The present motion is not the first time that Burke has challenged the payment of his restitution. On February 17, 2009, he filed a motion titled "EX PARTE MOTION to modify/reduce conditions and Decree and Order placing Petitioner on 'Exempt Temp IFR' pursuant to 18 U.S.C. § 3624(k) and 18 U.S.C. § 3582." See Dkt. No. 23. That motion was denied. See Dkt. No. 24. Now, it appears that Burke is again asking for similar relief and moves to compel the Court to set a payment plan for the collection of the restitution during his confinement.

Burke argues that the Court's Restitution Order runs afoul of the Mandatory Victims Restitution Act ("MVRA"), 18 U.S.C. § 3663A. Burke contends that the Court failed to specify the proper payment schedule for the imposed fine and that the Court "abdicated its judicial responsibilities" by permitting the Bureau of Prisons to determine the amount and manner of Burke's contributions to his restitution during his confinement. Burke contends that this is plain error and asks that the collection of his fines ceases. He moves under § 3582.

III. Standard of Review

The Court recognizes that Burke is proceeding in this matter pro se and, therefore, will construe his motion liberally. Estelle v. Gamble, 429 U.S. 97, 106 (1976); Haines v. Kerner, 404 U.S. 519, 520 (1972). Liberal construction of Burke's motion compels the conclusion that he has moved under the wrong statute. Burke appears to be challenging both the manner in which the sentenced was imposed by the Court and the execution of that sentence. First, Burke argues that the Court's sentence runs afoul of the Mandatory Victims Restitution Act, (MVRA) because the Court abdicated its non-delegable duty to establish payment schedule of the fines, 18 U.S.C. § 3664(f)(2) and/or that it failed to set forth a payment scheme for the time that Burke is confined, in violation of 18 U.S.C. § 3572(d)(1). Second, Burke seems to challenge the ability of the Inmate Financial Responsibility Program's ("IFRP") to collect Restitution.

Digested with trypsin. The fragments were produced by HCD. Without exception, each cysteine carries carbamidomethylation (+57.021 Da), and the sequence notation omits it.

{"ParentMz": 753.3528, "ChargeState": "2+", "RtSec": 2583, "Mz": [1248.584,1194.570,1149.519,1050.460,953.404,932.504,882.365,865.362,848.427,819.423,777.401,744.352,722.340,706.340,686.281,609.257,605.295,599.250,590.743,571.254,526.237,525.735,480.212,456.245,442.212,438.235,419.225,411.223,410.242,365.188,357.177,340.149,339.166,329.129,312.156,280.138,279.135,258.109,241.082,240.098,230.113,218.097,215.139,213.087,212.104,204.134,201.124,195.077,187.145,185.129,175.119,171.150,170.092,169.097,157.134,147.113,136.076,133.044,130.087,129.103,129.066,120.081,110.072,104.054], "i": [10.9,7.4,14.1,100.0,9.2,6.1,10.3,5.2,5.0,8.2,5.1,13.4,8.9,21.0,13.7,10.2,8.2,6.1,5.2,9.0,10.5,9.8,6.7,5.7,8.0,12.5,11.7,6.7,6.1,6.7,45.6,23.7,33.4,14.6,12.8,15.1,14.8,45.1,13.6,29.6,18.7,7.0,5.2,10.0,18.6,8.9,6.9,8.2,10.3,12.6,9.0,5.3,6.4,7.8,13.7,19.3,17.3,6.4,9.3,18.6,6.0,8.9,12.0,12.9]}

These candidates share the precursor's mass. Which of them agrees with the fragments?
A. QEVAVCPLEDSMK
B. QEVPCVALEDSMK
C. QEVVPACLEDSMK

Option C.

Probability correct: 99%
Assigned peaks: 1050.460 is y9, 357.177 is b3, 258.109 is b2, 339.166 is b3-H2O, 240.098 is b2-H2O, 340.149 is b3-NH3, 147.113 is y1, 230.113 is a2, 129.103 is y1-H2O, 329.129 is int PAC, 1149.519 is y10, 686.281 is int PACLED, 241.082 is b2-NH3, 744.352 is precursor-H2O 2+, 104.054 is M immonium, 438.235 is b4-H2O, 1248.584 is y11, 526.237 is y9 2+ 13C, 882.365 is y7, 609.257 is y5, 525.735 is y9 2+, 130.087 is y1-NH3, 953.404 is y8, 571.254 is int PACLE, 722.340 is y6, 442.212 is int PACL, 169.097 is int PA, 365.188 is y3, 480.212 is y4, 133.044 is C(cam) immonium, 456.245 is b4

Challenges to the restitution ordermust be made on direct appeal. Duronio v. Werlinger, 2011 WL 6188707, *2 (3d Cir. Dec. 14, 2011). A Petition pursuant to §2241 "cannot be used to challenge just the restitution part of a sentence when the custody supporting ... jurisdiction is actual imprisonment." Arnaiz v. Warden, 594 F.3d 1326, 1330 (11th Cir.2010). However, challenges to payments required by the IFRP may be brought pursuant to 28 U.S.C. § 2241.*fn2

IV. Analysis

Burke's first argument is both procedurally defaulted and without merit. The MVRA provides that "[a] person sentenced to pay a fine or other monetary penalty, including restitution, shall make such payment immediately unless ... the court provides for payment on a date certain or in installments." 18 U.S.C. § 3572(d)(1). In addition, the sentencing order must also include a payment schedule which takes into account the defendant's financial. See 18 U.S.C. § 3664(f)(2) (the court shall "specify in the restitution order the manner in which, and the schedule according to which, the restitution is to be paid"); see also United States v. Coates, 178 F.3d 681, 684 (1999).